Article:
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AM-09 - Classification and Clustering

Classification and clustering are often confused with each other, or used interchangeably. Clustering and classification are distinguished by whether the number and type of classes are known beforehand (classification), or if they are learned from the data (clustering). The overarching goal of classification and clustering is to place observations into groups that share similar characteristics while maximizing the separation of the groups that are dissimilar to each other. Clusters are found in environmental and social applications, and classification is a common way of organizing information. Both are used in many areas of GIS including spatial cluster detection, remote sensing classification, cartography, and spatial analysis. Cartographic classification methods present a simplified way to examine some classification and clustering methods, and these will be explored in more depth with example applications.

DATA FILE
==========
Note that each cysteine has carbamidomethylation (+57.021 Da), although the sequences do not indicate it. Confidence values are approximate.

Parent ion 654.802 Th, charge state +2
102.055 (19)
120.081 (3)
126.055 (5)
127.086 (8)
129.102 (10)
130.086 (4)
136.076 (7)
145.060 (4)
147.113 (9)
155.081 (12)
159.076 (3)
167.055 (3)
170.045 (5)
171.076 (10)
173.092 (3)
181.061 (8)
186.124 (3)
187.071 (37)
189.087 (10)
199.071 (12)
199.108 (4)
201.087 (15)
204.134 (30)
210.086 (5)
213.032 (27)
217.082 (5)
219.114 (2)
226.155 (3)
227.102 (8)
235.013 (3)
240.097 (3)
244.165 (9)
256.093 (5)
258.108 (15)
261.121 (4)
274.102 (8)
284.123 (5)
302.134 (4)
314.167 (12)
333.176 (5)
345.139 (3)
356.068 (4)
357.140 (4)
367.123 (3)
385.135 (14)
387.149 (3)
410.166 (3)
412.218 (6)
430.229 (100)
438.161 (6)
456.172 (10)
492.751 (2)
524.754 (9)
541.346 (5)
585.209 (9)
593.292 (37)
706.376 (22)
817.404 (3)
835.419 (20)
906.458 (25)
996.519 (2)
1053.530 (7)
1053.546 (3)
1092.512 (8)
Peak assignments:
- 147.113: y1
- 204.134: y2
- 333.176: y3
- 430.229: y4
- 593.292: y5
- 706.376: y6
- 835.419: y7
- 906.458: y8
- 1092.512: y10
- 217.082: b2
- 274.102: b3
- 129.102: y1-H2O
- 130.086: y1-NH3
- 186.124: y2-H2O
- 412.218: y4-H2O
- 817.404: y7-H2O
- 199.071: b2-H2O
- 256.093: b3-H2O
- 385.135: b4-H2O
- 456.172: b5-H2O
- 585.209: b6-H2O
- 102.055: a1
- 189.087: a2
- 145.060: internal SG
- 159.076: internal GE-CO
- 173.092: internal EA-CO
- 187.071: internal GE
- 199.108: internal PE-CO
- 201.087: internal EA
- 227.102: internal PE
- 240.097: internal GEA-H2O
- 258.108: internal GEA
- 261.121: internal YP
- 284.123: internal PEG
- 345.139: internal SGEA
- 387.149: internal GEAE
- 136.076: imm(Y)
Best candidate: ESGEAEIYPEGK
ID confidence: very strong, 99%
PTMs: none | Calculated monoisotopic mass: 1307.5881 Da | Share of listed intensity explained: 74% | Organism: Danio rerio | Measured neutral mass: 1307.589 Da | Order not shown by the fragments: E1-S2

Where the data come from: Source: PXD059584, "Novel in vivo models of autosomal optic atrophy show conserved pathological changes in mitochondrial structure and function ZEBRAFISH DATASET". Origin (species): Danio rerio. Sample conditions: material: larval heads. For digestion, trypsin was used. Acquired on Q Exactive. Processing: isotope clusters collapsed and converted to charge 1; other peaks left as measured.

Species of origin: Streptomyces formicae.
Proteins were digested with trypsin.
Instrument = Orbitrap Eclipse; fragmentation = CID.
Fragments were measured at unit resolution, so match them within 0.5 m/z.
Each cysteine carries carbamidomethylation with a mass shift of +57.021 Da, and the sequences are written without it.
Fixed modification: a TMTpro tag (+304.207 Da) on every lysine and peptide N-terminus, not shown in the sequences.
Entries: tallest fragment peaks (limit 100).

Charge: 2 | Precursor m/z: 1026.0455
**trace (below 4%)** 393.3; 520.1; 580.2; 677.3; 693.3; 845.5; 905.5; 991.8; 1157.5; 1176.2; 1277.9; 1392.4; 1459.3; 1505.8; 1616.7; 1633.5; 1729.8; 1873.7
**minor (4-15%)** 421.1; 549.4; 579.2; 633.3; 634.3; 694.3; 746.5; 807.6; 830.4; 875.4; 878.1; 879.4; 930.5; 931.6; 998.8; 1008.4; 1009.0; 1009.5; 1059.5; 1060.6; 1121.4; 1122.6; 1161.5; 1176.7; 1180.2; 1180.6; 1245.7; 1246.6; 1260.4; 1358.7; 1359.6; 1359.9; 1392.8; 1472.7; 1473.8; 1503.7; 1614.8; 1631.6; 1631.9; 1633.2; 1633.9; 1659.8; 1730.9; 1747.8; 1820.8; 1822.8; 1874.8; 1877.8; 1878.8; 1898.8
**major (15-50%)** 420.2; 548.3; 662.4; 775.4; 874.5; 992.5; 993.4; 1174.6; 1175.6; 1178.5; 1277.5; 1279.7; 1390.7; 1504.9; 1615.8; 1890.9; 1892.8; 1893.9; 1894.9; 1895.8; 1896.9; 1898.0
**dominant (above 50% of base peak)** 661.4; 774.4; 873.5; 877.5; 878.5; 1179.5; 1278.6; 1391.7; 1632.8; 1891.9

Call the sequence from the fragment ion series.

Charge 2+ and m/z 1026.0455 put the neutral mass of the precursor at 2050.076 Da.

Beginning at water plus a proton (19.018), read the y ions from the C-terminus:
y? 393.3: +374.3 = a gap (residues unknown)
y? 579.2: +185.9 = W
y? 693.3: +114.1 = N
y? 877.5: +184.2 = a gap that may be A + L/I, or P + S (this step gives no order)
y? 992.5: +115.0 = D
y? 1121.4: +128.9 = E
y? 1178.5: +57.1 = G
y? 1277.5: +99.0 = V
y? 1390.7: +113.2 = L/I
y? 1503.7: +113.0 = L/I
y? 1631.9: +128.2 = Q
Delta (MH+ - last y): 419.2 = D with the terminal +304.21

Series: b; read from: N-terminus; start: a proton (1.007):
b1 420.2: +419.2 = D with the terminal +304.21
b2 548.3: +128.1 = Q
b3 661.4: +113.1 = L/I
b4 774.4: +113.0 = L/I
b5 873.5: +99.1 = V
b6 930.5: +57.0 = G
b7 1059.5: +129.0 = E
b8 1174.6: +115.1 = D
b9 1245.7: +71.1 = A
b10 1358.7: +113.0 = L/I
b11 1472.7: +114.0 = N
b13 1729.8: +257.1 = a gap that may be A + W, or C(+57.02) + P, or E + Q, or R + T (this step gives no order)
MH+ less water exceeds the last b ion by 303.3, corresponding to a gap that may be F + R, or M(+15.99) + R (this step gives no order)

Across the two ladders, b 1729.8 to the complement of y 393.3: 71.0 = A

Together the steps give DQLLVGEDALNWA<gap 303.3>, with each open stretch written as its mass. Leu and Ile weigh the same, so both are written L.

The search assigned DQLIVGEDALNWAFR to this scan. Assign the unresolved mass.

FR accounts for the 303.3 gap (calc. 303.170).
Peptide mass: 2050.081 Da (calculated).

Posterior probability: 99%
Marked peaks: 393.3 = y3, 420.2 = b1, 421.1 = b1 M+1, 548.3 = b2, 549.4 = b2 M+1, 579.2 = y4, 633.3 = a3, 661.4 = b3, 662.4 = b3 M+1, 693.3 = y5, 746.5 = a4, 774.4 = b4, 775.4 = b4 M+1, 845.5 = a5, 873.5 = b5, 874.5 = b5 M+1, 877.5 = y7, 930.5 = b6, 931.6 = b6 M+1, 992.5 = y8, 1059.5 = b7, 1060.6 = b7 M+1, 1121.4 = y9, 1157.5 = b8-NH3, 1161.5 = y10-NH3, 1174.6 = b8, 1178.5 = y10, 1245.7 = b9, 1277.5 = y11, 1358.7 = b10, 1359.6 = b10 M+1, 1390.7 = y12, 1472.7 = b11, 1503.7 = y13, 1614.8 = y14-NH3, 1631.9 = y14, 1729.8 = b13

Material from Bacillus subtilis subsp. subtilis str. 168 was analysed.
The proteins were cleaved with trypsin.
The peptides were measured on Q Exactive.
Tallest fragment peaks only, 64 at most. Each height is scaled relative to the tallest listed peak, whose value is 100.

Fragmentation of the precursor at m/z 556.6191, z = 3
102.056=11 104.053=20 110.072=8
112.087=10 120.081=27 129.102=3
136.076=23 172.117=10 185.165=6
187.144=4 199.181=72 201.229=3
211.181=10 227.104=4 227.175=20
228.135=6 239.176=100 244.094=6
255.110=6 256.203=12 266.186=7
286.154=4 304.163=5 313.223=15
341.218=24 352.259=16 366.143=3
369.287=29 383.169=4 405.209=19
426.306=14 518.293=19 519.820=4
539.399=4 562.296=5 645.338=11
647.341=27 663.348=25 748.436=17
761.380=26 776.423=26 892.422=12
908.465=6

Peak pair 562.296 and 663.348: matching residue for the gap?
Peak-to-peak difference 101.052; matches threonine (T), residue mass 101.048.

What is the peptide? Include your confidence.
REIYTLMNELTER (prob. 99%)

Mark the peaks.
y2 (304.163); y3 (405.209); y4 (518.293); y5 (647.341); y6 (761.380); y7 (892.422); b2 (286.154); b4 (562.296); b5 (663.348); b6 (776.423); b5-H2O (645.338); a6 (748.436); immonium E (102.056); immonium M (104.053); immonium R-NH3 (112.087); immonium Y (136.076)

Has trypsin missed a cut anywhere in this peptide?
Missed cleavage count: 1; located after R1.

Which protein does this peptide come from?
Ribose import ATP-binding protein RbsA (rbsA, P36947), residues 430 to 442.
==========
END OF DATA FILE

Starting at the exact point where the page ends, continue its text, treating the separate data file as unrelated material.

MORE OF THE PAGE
AM-46 - Location-allocation modeling

Location-allocation models involve two principal elements: 1) multiple facility location; and 2) the allocation of the services or products provided by those facilities to places of demand. Such models are used in the design of logistic systems like supply chains, especially warehouse and factory location, as well as in the location of public services. Public service location models involve objectives that often maximize access and levels of service, while private sector applications usually attempt to minimize cost. Such models are often hard to solve and involve the use of integer-linear programming software or sophisticated heuristics. Some models can be solved with functionality provided in GIS packages and other models are applied, loosely coupled, with GIS. We provide a short description of formulating two different models as well as discuss how they are solved.

DA-10 - GIS&T and Real Estate

Real Estate GIS concerns all dimensions of real estate that can be better understood or operationalized by knowing its geospatial context. Improving real estate decisions via GIS and related geospatial technologies is now expected by management of all industries, as well as home-renters and home-buyers in the residential market. Real Estate GIS Specialists are individuals who have applied knowledge and skills across the disciplines of business geography, the practice of real estate, and the application of geospatial technologies to support decision making in this realm. There is a good reason why the mantra of “location, location, location” is a long-standing tenet within the business of real estate.